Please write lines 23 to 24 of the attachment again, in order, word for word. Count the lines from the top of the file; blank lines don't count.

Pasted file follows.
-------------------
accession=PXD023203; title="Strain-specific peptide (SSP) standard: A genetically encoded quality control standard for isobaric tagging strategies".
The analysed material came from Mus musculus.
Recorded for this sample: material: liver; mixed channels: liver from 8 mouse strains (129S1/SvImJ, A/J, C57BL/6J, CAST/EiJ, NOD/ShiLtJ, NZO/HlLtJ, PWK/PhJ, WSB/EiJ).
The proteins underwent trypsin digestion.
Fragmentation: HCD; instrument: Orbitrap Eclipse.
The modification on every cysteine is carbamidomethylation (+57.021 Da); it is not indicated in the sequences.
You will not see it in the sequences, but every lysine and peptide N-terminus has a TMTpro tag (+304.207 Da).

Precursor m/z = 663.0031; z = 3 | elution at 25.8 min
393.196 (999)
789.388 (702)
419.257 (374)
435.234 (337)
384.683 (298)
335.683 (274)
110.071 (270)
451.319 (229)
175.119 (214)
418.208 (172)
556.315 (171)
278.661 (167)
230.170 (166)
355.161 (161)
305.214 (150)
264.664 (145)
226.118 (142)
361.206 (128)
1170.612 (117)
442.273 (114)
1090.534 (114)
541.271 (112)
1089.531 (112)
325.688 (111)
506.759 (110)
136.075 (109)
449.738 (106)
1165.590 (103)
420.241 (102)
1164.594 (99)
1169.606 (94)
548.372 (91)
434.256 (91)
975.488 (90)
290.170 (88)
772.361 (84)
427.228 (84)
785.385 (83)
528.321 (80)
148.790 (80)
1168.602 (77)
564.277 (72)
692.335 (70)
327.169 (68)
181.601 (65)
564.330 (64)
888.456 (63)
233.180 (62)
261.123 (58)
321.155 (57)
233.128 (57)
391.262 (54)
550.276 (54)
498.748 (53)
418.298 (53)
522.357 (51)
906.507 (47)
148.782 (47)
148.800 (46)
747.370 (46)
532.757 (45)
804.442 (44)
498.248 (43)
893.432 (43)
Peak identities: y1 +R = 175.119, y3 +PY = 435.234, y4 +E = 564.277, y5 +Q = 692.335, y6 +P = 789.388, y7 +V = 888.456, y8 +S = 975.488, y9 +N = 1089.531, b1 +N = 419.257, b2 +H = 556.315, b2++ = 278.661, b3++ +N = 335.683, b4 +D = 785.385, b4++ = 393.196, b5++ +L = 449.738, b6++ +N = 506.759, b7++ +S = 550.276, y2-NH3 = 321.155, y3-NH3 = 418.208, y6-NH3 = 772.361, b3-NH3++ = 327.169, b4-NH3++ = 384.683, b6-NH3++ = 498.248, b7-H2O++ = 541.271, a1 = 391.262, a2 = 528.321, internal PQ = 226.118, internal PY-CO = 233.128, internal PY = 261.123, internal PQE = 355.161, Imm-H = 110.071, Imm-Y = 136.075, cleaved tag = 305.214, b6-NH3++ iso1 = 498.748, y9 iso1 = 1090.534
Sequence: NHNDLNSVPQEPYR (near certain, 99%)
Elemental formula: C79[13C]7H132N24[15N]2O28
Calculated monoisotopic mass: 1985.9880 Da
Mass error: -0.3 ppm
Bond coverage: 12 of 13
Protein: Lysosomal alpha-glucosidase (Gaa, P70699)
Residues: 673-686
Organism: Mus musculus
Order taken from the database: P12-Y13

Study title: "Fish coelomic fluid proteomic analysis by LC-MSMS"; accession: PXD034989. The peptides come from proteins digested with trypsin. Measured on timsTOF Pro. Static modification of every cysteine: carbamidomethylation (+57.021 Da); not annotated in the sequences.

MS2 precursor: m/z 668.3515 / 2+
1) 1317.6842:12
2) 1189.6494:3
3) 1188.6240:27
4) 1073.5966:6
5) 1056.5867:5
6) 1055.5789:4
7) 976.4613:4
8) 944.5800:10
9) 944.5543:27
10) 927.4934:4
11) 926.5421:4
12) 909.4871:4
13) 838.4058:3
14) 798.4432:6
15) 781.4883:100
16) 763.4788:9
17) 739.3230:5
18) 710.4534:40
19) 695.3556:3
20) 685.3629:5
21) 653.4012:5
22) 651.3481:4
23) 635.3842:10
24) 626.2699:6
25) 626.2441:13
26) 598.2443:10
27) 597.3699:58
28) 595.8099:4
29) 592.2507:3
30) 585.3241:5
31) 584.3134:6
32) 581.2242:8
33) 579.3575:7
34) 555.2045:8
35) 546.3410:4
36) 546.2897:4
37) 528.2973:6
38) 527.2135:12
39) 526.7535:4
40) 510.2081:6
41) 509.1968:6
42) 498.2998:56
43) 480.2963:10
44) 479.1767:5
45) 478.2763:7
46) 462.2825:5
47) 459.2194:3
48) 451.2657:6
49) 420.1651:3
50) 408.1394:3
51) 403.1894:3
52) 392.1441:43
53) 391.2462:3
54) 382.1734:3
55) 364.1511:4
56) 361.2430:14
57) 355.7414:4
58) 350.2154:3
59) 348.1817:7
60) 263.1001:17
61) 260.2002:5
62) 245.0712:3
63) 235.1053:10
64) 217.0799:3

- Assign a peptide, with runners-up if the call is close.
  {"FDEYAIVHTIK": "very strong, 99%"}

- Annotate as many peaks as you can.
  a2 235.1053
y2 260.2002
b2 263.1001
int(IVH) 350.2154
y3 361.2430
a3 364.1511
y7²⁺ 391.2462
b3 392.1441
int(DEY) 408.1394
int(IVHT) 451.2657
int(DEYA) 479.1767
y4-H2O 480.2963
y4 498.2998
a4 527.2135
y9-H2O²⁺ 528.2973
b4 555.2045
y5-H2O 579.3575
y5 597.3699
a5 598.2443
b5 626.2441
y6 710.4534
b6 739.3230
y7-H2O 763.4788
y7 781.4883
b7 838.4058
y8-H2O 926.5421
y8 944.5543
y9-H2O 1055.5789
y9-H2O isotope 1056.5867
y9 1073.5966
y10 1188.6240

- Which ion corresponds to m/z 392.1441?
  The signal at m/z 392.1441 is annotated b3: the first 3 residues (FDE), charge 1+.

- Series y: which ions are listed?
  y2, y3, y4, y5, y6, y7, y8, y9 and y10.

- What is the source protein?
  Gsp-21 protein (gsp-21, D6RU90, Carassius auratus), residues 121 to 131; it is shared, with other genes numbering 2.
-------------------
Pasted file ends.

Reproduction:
305.214 (150)
264.664 (145)